Two-tier policing?

If the Government caves in on its buffer zone guidance, it will be mandating two-tier policing

Artillery Row

There are few factors as important for public order as confidence in the police. Members of the public are able to desist from taking matters into their own hands when confronted with criminality precisely because they trust the state to act on their behalf without fear or favour. However, we must not take this for granted. If people lose trust in the police’s willingness or ability to police with impartiality, there is a danger of civil unrest. It is thus vital the Government ensures the police not only conduct themselves without prejudice but are seen to do so. Recent protests in London on Saturdays have demonstrated already how frayed people’s trust in the police not to be “two-tier” has become.

The true litmus test for police impartiality comes in its response to minority groups who may be unfashionable, and therefore ‘soft’ targets for an uncompromising response, but who nonetheless have the same rights as the rest of us. One such group is those pro-life campaigners who are so disturbed by what they perceive to be the greatest human rights scandal of our age that they sometimes gather close to abortion clinics to express their support for the rights of the unborn.

Of course, these campaigners are a far cry from those pro-Hamas protestors who gather similarly outside the Israeli embassy or Foreign Office to object, often in an aggressive and intimidating manner, to Israeli or FCDO policy. As the Government’s own review of abortion clinic ‘protests’ in 2018 found, few involve genuine harassment and, where they do, sufficient laws already exist to deal with such unacceptable behaviour. No, these peaceful gatherings more often involve activities such as praying silently or peacefully offering practical help to women who may wish to continue their pregnancy but, under coercion or through financial hardship, feel unable to do so.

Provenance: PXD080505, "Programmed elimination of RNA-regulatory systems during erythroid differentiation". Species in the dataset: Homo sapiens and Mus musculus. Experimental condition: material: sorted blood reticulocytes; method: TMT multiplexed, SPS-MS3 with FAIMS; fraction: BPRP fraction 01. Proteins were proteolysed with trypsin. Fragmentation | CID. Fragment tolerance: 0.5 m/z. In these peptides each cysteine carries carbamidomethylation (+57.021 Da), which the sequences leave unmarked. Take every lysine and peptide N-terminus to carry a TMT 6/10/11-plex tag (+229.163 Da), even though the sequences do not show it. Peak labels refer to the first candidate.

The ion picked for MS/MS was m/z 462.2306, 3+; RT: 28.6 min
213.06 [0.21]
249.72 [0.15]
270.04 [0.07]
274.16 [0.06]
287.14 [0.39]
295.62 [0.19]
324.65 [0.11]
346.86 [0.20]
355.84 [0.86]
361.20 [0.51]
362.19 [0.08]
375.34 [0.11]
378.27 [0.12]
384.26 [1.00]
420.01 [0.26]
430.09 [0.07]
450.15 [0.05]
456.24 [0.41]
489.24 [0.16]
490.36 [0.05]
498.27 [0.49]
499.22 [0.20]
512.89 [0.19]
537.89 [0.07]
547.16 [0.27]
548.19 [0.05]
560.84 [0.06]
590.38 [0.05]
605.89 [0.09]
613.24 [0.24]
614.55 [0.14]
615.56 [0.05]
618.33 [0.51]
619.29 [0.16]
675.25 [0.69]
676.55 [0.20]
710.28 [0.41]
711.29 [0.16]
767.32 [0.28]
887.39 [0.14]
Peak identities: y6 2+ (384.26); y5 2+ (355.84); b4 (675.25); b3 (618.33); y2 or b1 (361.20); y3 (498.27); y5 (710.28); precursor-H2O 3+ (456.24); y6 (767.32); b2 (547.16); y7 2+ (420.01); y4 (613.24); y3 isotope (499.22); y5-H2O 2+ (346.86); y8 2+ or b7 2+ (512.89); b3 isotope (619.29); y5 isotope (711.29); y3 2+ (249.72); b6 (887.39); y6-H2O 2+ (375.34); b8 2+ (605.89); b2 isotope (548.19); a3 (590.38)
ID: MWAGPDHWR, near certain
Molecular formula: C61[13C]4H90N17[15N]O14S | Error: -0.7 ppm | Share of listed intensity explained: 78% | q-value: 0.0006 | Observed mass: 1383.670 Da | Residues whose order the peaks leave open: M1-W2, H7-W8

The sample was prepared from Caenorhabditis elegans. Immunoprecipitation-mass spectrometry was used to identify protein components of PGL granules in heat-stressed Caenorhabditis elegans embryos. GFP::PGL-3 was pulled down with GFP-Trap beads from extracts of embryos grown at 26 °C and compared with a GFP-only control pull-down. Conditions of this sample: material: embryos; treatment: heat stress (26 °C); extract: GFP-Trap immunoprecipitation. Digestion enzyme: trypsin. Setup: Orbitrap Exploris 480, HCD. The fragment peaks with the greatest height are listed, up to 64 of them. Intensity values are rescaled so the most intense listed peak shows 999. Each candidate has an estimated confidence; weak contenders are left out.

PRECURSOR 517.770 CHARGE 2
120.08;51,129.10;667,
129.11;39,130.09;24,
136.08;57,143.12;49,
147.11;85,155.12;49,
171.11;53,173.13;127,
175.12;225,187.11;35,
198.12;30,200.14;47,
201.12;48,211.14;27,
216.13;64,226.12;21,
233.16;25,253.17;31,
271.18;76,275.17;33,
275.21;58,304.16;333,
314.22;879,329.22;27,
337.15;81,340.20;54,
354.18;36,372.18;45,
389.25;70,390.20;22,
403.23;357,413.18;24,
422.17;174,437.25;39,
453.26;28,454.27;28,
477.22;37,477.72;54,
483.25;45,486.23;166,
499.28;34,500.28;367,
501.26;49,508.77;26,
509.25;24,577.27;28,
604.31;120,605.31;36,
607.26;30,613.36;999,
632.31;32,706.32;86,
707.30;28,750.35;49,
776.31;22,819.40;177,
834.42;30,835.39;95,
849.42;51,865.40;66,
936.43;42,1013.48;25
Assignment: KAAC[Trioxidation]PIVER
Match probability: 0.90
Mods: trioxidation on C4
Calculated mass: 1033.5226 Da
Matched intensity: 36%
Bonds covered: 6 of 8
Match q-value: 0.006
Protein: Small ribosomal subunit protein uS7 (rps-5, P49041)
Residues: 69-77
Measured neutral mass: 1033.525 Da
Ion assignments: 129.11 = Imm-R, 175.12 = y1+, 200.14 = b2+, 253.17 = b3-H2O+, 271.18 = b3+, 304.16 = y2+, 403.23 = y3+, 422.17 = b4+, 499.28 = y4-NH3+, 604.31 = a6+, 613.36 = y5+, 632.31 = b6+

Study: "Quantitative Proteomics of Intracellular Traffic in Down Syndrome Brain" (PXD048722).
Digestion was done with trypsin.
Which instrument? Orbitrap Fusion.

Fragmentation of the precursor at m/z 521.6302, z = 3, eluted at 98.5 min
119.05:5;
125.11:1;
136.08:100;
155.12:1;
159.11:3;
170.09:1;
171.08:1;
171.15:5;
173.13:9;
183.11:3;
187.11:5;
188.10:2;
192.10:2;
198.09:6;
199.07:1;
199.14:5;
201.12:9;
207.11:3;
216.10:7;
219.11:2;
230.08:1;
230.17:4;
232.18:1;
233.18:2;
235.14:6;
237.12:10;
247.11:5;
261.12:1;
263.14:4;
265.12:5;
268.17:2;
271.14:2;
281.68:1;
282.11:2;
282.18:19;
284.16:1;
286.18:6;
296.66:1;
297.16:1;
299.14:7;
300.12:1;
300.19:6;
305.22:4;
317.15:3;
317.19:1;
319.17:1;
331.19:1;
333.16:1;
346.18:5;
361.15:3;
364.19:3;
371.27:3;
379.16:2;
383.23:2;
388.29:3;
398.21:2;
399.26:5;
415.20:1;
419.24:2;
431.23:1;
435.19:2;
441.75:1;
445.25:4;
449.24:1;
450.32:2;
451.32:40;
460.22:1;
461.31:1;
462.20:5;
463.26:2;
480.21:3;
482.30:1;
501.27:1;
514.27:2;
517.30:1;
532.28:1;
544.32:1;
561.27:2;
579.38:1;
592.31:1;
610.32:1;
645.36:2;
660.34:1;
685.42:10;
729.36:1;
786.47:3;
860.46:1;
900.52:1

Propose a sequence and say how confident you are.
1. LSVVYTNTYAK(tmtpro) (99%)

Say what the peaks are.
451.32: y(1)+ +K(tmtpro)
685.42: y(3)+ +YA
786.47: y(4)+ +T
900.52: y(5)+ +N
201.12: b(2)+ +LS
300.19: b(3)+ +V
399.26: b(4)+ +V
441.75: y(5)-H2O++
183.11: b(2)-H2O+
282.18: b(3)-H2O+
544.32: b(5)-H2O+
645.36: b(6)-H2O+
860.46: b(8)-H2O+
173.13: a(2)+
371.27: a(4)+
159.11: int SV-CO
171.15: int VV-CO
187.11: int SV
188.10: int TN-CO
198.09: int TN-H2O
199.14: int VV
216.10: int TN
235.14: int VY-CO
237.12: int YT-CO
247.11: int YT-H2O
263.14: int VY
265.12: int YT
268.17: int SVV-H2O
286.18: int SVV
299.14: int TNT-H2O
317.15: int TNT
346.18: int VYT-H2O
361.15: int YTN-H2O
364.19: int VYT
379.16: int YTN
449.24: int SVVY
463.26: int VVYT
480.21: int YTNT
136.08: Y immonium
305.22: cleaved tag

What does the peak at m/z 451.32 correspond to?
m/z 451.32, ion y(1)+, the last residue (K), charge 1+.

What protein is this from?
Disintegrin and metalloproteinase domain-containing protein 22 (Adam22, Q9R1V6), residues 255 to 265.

In late 2022 and early 2023, a vocal group of MPs successfully hijacked the Government’s Public Order Bill to introduce ‘buffer zones’ around abortion clinics in order to prevent people with pro-life views from “influencing” a woman’s decision to access abortion services or causing distress to those who choose to do so. This was a controversial measure that will leave peaceful pro-life volunteers facing greater restrictions than groups such as ‘Just Stop Oil’ for whom the Bill was intended. However, the word “influencing” is subjective and so the Home Office has sensibly taken its time to draw up non-statutory guidance concerning the implementation of these zones. It published a draft version before Christmas.